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“If you knew what was in that book, you’d turn to jelly! It’s not meant for worms like you!” Doesn’t that make you want to read it even more? Join your faithful Grue Crew – Doc Rotten, Chad Hunt, Bill Mulligan, and Jeff Mohr – as they give their unforced perspective on the legendary film, Equinox (1970).
Decades of Horror 1970s
Episode 124 – Equinox (1970)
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Four friends are attacked by a demon while on a picnic, due to possession of a tome of mystic information. Told in flashbacks by the sole survivor.IMDb
- Directors: Jack Woods, Dennis Muren (uncredited), Mark Thomas McGee (co-director) (uncredited)
- Writers: Mark Thomas McGee (based on a story by), Jack Woods
- Producer: Jack H. Harris
- Special Effects: David Allen, Dennis Muren, Jim Danforth
- Visual Effects: David Allen, Dennis Muren, Jim Danforth, Ralph Rodine, David Stipes
- Camera and Electrical Department: Ed Begley Jr. – assistant camera (uncredited)
- Production Staff: Conrad Buff IV – production staff (uncredited)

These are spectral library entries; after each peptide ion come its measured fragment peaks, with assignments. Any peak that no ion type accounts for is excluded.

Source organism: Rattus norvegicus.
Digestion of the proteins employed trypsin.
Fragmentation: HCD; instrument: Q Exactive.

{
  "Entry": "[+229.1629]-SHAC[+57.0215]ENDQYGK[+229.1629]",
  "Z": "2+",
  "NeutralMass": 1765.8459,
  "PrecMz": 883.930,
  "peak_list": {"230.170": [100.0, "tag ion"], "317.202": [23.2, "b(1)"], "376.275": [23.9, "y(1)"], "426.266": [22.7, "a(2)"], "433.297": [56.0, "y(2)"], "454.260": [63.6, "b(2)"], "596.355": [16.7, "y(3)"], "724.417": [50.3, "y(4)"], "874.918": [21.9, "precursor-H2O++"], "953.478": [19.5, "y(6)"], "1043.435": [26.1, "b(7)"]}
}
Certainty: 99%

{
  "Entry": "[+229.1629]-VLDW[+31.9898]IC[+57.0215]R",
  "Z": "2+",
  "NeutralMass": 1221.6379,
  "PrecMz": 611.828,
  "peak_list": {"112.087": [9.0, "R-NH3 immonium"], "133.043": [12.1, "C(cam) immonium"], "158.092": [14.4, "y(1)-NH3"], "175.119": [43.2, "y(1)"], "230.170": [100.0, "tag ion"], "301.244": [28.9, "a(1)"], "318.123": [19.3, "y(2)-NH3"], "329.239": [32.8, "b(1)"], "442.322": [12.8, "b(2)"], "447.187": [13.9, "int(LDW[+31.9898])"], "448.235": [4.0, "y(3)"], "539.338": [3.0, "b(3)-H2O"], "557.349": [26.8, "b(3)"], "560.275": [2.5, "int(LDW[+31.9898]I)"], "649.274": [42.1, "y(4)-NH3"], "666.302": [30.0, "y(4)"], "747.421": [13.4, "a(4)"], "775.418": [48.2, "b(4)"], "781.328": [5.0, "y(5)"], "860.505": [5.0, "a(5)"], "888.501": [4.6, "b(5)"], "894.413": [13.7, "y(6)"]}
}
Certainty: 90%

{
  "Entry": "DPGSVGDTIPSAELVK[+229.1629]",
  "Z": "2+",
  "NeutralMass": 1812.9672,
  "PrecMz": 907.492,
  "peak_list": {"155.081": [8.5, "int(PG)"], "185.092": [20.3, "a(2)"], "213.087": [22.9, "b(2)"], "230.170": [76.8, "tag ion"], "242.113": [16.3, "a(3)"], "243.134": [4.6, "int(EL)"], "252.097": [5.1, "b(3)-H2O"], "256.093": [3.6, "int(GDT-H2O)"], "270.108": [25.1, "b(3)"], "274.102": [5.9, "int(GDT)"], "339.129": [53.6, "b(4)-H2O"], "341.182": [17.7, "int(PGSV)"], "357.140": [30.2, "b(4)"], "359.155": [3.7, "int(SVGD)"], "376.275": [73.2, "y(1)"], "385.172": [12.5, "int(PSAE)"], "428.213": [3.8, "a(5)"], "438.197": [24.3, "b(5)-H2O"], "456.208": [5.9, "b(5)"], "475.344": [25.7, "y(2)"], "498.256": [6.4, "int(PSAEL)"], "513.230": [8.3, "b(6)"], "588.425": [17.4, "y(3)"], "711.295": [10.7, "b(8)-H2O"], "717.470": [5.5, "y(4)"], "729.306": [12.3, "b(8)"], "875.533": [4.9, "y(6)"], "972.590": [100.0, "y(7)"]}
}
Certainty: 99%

- Selected Cast:
- Edward Connell as David Fielding
- Barbara Hewitt as Susan Turner
- Frank Bonner as Jim Hudson (as Frank Boers Jr.)
- Robin Christopher as Vicki
- Jack Woods as Asmodeus
- Fritz Leiber as Dr. Arthur Waterman
A group of people with little or no experience decided to make a movie and they called it Equinox. What they did know how to do were special effects and stop motion animation. The people who worked on it became some of the most legendary special effects artists in movies and had shelves of Oscars to prove it. Bill even calls it one of the greatest movies ever made, professing it changed his life. Jeff gets into the differences between the original cut and the longer theatrical version with the additional footage that was shot. The whole idea of a book opening the door into the unknown intrigued Chad and he loves Equinox! Doc was not impressed the first time he saw the film but came to really respect the forced perspective and the stop motion animation elements.
The more the 70s Grue-Crew talks about Equinox, the more they are rendered dumbstruck by the cutting edge nature of the special and visual effects and they give it their highest recommendation. If you haven’t seen it, please do so now!
As of this writing, it is currently available to stream on HBOmax, the Criterion Channel, and Kanopy. Equinox is also currently available on physical media from Criterion.
Gruesome Magazine’s Decades of Horror 1970s is part of the Decades of Horror two-week rotation with The Classic Era and the 1980s. In two weeks, the next episode in their very flexible schedule will be Dr. Phibes Rises Again (1972).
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